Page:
Guðbergur Bergsson: Svanurinn (The Swan)
A nine-year girl has been caught shoplifting – twice. (She is never named in the book; nor are any of the other characters.) She stole some sandwiches and then foolishly proceeded to eat them in the shop. Her punishment is to be sent off to work on a remote farm. The novel starts with her journey to the farm. She does not seem too perturbed about going, only that she will very much miss the sea. No one can own the sea any more than human love, just like no can own you even if he marries you and takes you for his own and you take him for his own, says her father, and this statement sets the tone for the book, that of a sense of independence, even in close relationships. The farmer is direct and abrupt but kindly. His wife is a bit like him but more caring, as you would expect. They break her in gently but soon she is sent off to bridle the blue dun. What is a blue dun? She has no idea but, when she finds the horses, there is only one who seem to be prepared to be bridled. She bridles it and leads it back. The farmer persuades her to ride it and she is immediately thrown. This is the first of many lessons he will give her.
There is a large mountain overlooking the farm and it has two roles Firstly, it blocks her sight-line to home. She cannot properly calculate where home is with the mountain, often covered in clouds, in the way. But, for the locals it has a more magical role. There is a big lake on top of the mountain and there is monster living in its depths. Every so often, it comes out and swims around the lake in the guise of swan. Every summer in early August, people used to ride up there, in the hope of seeing the swan come out of the depths for it will foretell the fate of those that see it. Nowadays, however, people do not believe in such myths and no longer go up to the lake. But while we might have expected a getting-in-touch with nature and learning-your-responsibilities novel, this is not what we get or, at least, only partially. Indeed, if I have to sum up in a sound-bite, it is more of learning what the real world is about and that the real world is not always pretty. She watches TV with the farmer and his wife and it seems to show war scenes, with cities in ruins and children running through them (she envies them that pleasure). She is sexually assaulted by both the farmer and the farmhand, not in particularly vicious or violent way, and she seems to enjoy it, at least from the farmhand. She is taught bad habits by the farmer and the farmhand, e.g how to disguise the smell of alcohol on her breath. In other words, she is essentially treated as an adult.
Though it is not a key theme of the book, adaptation to nature’s way is certainly part of it. Nature never asks permission to settle down anywhere, says the farmer, and this is part of what she learns – taking life as it comes, whatever that may involve. However, things change when the daughter arrives. She is away at university but has come back for the summer holidays and it soon becomes apparent that she is pregnant. She is also somewhat out of tune with her parents. Away with tradition, she cries and is all in favour of modern technology, particularly as regards reproduction. She advocated the need for women to have children out of wedlock, they shouldn’t regard men as anything except in the form of frozen sperm for fertilisation and Love does not exist in the countryside any more. The cows are just given an injection…Nothing exists unless it’s for production. That’s what people are for, too.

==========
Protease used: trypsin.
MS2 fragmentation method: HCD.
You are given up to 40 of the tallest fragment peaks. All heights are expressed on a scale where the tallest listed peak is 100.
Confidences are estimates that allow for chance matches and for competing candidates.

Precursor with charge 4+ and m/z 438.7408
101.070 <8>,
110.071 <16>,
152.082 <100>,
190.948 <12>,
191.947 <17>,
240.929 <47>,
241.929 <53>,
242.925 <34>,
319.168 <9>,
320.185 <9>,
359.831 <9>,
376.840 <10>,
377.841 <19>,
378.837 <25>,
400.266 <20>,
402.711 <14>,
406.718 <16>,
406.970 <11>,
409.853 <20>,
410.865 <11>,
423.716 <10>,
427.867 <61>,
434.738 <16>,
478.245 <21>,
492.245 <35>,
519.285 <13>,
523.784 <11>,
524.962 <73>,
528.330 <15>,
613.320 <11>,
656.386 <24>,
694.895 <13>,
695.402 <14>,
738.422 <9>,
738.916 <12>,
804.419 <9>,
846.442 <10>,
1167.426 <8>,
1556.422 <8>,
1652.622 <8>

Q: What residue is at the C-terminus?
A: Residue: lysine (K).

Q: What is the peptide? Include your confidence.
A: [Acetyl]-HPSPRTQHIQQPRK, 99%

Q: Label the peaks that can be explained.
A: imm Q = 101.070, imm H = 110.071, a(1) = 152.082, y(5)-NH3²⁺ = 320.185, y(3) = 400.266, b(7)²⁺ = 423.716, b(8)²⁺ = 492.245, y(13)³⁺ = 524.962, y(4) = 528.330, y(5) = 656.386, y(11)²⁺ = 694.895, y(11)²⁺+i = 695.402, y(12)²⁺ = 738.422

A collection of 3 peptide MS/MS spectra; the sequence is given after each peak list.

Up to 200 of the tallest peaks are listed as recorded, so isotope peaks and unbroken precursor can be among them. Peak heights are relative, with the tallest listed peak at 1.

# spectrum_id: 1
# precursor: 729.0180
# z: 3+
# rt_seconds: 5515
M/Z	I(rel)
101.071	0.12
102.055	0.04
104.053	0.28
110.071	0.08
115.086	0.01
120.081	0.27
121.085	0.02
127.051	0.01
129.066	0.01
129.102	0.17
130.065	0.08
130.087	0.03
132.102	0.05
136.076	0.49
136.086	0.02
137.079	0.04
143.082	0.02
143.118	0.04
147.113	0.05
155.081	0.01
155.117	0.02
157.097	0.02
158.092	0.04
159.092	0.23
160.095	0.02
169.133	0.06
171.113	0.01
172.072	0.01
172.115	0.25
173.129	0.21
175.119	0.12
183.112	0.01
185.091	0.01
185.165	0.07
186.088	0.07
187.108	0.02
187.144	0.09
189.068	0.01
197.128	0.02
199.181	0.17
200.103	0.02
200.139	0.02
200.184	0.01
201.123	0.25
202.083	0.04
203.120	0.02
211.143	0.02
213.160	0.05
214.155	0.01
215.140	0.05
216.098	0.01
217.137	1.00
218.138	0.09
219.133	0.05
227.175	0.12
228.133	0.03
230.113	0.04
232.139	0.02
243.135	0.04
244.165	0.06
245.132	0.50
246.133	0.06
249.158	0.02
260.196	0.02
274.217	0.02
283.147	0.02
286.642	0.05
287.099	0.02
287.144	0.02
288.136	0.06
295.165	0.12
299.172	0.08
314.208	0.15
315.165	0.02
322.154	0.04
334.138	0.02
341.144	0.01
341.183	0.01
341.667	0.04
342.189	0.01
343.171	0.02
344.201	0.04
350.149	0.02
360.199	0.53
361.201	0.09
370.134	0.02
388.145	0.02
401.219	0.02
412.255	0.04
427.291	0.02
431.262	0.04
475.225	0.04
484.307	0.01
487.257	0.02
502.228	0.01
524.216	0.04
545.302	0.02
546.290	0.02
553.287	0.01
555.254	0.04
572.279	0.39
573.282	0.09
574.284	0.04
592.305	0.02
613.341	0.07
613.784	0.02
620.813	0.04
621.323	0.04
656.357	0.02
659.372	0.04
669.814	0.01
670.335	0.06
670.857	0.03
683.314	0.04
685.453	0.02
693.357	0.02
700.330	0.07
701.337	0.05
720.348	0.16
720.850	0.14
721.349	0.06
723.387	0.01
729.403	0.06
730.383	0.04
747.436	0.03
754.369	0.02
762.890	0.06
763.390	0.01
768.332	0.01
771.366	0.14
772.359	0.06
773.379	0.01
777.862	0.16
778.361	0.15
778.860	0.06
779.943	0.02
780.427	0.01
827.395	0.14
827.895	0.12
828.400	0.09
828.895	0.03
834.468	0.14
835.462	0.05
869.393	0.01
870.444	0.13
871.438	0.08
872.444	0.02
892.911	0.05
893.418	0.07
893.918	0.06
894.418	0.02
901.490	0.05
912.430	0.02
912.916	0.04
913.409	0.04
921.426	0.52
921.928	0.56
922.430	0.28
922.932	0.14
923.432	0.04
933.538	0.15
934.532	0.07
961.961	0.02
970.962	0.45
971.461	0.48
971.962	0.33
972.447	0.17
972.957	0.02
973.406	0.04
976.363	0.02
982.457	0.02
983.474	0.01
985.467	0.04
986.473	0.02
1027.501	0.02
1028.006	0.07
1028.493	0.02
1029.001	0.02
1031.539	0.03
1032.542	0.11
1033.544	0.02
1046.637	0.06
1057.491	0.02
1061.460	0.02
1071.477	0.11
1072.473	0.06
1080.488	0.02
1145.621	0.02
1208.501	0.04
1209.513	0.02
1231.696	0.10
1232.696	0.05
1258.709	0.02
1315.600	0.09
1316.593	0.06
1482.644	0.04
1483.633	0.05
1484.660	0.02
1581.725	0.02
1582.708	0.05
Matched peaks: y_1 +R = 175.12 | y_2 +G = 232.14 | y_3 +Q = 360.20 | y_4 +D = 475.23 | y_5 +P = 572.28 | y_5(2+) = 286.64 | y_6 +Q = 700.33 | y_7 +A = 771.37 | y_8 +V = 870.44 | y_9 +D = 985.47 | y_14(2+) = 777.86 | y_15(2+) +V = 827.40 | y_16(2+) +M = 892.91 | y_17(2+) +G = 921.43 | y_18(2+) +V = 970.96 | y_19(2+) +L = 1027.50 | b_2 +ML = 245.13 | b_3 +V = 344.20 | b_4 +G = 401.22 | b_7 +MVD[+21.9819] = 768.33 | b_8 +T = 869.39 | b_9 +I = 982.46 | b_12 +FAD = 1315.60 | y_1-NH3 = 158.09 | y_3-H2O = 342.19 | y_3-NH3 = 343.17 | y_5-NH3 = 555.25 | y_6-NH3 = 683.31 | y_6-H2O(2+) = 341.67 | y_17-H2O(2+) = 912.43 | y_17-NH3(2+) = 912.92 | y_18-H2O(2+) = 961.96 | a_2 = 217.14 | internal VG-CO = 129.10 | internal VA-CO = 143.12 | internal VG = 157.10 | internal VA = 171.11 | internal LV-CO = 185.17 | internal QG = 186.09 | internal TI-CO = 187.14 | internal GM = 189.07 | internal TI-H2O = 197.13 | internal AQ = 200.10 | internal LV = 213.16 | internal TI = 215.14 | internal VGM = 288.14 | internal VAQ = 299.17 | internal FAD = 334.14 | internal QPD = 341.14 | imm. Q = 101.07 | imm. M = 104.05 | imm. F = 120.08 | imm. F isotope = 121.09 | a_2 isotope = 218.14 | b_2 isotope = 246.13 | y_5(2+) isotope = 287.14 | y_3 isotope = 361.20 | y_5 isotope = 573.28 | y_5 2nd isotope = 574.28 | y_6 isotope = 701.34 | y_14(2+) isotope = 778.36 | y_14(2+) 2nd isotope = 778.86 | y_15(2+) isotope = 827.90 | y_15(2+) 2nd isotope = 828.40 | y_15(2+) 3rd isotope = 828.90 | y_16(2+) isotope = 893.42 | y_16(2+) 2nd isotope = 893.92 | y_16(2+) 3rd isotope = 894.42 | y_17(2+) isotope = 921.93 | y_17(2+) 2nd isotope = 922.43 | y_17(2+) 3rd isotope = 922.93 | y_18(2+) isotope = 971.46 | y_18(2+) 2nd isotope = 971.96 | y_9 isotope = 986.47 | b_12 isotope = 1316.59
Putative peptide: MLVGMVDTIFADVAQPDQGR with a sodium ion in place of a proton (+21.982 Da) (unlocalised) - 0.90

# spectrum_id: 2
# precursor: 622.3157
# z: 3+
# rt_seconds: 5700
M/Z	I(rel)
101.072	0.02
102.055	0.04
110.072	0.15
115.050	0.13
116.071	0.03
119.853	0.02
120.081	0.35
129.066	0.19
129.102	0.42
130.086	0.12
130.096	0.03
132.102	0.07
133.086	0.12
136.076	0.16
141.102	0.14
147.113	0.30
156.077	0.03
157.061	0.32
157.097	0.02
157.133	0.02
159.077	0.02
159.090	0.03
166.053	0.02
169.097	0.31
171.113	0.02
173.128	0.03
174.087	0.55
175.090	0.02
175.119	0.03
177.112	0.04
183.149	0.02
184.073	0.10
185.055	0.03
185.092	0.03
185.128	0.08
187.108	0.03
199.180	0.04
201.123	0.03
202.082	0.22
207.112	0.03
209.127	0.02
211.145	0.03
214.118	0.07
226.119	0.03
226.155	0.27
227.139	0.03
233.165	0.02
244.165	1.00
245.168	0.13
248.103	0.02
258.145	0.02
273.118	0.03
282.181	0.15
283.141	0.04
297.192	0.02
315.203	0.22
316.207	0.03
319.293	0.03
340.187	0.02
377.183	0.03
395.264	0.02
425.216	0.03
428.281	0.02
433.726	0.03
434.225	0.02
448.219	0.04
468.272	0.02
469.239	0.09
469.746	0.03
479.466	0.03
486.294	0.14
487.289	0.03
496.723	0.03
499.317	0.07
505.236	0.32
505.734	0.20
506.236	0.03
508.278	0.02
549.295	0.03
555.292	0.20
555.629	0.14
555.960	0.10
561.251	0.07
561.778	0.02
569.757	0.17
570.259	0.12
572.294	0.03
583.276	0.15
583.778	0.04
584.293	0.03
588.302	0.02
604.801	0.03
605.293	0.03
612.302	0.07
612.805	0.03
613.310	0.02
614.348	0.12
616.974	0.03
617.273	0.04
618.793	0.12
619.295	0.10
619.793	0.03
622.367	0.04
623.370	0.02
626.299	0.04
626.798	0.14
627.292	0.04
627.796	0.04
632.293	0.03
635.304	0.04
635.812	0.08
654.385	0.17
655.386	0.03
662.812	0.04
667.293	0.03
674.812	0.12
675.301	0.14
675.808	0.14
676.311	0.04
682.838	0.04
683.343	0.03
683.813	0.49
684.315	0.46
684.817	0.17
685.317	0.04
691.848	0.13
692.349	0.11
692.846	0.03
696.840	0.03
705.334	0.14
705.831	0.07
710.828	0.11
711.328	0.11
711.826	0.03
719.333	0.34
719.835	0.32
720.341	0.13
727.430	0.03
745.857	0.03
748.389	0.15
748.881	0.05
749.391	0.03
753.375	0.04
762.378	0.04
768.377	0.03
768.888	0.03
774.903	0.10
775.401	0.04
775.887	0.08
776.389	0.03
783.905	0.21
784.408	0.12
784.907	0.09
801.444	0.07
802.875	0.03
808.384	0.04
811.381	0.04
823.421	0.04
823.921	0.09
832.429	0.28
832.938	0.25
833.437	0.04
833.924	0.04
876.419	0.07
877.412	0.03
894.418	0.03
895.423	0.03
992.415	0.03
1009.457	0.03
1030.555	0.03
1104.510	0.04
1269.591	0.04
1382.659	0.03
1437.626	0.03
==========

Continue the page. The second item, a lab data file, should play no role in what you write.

The girl does read, after some persuasion from the farmer’s wife but, when she recounts the story, it seems to be completely different from the one that is actually written down. But, eventually, she rejects reading. She could not be bothered to make the effort to read speckled books which have brown spines and whose pages give off a peculiar smell, almost glued together because no one ever opened or browsed through them. They were full of rot, damp and doom which still did not destroy them completely. In short, the past is slowly being rejected (a key theme in Icelandic literature). She starts getting strange dreams and these seem to intertwine with those of the daughter. Things get even stranger when she goes to the country fair, where she sees a couple having sex (she does not understand what they are doing) and she gets lost among the odd farmers and itinerants at the fair. Eventually, however, she does go up the mountain and finds the lake.
This is a strange book, mixing poetical descriptions of nature with some mildly disturbing scenes, such as the flirting with death by both the girl and the daughter, the description of the slaughter of a calf, gleefully watched by all the children and, of course, the sexual abuse. Life, particularly out in the rural areas, is a mixture of nature, both its beauties but also its threats and unpleasantness as well as its myths and magic.
First published 1991 by Forlagið
First published in English 1997 by Mare’s Nest
Translated by Bernard Scudder